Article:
I wrote this in response to the woman in Georgia who wants to remove the Harry Potter books from her school system without ever having read them.
"Forgive me, Mrs. Windlesham, but do I understand correctly that you would like Madam Pince to remove The Religious Traditions of Muggles from the Hogwarts' collection because of its discussion of Muggle religions?"
"Yes, Headmaster Dumbledore, you understand me perfectly."
"Have you read book in question?"
"Well, no—but I don't have to have done to know that it's a dangerous book—the teaching of Muggle religion to impressionable students is a dangerous thing!"
"My dear Mrs. Windlesham, The Religious Traditions of Muggles is not being used in Muggle Studies to indoctrinate the students into any religions. It is merely an informational text designed to provide them with a better understanding of Muggles and their world-views."
"Yes! And we can't have that. Magical children should be learning about the magical world. They should not be having their heads filled with poisonous Muggle superstitions. Now, I insist that you remove the text at once."
"Madam, I wonder why you haven't thought to petition the Board of Governors to remove Muggle Studies in its entirety."
"As a matter of fact, I have, but they wouldn't meet with me to discuss it."
"I see. Well, I'm afraid that I'm not prepared to make any alterations in our Muggle Studies curriculum at this time, but I believe that if you were to read—"
"Headmaster! I have no intention of reading the filthy words of some Muggle. Why, the very idea of it turns my stomach!"
"I wasn't aware that Harmony Downspout was a Muggle."
"That woman might as well be, Headmaster. No matter—the book is an abomination. I don't understand why you can't see that."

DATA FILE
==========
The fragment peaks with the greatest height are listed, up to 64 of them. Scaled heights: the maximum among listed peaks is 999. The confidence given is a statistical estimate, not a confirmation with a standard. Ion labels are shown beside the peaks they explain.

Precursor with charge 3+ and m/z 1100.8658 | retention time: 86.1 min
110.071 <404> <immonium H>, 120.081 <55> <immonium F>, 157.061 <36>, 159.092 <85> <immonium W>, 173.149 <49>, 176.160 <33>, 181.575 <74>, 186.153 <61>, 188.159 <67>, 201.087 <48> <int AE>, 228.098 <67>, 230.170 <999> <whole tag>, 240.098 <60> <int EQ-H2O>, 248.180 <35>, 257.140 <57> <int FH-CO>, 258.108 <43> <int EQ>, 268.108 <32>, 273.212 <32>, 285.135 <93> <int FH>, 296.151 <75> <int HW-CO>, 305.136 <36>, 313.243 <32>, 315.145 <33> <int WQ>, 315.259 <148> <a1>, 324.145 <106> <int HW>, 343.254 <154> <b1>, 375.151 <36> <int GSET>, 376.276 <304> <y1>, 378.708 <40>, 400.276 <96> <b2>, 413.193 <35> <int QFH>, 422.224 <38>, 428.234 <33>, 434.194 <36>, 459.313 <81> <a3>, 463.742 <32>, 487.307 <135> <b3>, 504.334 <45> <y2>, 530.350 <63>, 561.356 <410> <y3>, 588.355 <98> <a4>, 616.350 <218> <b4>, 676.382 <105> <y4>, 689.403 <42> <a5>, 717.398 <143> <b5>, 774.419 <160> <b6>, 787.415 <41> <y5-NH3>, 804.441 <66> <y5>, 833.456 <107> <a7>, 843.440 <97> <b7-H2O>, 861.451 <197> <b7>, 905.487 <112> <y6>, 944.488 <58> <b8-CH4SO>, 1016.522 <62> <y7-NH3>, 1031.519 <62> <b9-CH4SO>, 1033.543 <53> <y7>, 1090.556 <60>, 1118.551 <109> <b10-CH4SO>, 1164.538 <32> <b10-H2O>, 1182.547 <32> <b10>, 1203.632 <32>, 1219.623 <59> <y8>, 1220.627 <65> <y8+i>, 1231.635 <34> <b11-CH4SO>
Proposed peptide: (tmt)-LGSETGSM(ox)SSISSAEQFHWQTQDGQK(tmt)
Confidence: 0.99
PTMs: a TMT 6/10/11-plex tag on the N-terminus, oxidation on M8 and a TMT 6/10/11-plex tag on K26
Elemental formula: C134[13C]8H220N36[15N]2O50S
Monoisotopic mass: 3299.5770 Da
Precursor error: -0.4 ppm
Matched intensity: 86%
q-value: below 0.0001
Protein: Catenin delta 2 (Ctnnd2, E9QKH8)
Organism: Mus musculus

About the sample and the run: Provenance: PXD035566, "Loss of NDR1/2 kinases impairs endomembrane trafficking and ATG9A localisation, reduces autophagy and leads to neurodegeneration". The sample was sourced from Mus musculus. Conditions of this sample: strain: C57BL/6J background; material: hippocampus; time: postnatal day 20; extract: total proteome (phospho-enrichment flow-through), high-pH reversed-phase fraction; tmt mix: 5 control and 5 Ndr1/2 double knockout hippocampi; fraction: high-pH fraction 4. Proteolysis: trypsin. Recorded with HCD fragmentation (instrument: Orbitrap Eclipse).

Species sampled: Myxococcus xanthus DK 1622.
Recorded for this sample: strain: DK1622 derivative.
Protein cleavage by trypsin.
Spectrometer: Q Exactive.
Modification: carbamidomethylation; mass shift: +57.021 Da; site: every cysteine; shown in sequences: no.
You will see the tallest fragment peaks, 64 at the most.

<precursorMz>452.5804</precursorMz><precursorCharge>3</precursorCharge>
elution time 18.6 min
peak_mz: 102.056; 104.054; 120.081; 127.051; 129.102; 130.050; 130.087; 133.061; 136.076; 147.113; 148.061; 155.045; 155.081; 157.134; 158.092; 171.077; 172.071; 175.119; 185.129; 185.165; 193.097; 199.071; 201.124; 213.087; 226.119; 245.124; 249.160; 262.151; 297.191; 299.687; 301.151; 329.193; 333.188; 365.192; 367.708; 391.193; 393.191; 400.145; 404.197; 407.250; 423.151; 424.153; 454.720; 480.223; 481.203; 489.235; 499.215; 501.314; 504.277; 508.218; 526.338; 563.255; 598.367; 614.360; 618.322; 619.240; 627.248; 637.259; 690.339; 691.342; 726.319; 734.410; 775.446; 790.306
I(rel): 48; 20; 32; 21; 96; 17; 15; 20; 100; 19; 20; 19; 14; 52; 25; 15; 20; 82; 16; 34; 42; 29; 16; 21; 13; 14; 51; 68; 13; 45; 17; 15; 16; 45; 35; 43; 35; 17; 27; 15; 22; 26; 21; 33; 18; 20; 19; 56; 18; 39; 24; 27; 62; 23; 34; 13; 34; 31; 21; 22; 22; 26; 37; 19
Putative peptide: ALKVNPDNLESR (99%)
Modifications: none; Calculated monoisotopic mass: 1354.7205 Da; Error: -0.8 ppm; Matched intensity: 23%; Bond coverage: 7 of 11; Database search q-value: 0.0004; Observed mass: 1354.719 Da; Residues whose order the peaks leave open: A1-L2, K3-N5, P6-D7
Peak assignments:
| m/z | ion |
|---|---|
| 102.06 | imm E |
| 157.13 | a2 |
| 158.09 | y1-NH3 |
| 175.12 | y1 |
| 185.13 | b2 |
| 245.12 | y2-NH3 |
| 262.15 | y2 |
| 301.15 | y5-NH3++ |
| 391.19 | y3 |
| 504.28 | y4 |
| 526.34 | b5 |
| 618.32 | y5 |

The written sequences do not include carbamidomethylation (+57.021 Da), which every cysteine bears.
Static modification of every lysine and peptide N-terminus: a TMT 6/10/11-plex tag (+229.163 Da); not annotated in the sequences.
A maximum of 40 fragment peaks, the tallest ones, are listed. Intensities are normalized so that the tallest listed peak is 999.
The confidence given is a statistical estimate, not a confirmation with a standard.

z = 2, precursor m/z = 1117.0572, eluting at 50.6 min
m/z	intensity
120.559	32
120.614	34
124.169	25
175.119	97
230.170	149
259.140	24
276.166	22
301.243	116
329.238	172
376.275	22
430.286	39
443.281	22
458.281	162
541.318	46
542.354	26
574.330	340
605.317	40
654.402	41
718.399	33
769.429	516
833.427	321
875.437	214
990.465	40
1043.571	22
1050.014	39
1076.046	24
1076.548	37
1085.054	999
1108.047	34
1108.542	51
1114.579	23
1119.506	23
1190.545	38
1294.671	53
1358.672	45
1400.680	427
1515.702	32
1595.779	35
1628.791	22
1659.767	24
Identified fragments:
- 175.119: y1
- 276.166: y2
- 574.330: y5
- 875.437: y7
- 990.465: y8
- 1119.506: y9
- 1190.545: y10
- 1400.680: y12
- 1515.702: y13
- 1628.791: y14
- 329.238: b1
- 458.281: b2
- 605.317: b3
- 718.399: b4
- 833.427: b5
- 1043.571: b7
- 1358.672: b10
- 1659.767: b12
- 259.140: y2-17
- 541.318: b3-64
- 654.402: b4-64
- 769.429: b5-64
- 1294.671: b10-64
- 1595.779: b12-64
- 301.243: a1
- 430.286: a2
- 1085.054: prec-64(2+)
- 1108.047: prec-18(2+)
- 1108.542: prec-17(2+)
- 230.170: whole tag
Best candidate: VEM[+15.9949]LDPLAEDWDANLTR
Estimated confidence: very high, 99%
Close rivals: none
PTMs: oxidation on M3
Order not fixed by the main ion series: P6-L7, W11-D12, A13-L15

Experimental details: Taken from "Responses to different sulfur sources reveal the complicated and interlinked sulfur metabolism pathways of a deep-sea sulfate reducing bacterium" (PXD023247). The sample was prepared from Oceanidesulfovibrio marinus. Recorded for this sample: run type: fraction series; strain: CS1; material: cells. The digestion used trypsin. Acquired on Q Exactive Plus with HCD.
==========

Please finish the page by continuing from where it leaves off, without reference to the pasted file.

"And I do not understand how you can having never read her book."
"Wanda's read it. That's enough. That's too much!"
"Ah. And how has Wanda been enjoying her summer holiday?"
"She's been reading filthy Muggle books is how! It's all the school's fault. If she'd never read that book, she wouldn't be thinking of . . . ."
"Of becoming a nun! A nun! Can you believe it? I've always been such a good, devoted, attentive mother, too. Wanda wouldn't be thinking of doing anything so perverse if not for that librarian and her unnatural reading material!"
"Madam Pince is a fine librarian, Mrs. Windlesham, and children often try on new ideas as they absorb them. I'm certain that Wanda's religious phase will pass away soon enough—perhaps when she reads about that brief period in Muggle history known as the Inquisition."
"Too much curiosity isn't good for children. What was this 'Inquisition'?"
"I'm certain that Madam Pince has a book about—"
"Why can't you answer a simple question? I'm no longer a schoolgirl. I haven't time to read with five children!"
"They must keep you very busy, indeed. I'm certain you'd like to be getting back to them."
"Well, I can hardly get back to them before you see sense."
"I'm afraid, on this point, I shall never see it, Mrs. Windlesham."
"That Lucius Malfoy, he was right about you—you're a danger to the students!"
"I do enjoy encouraging them to be curious, yes."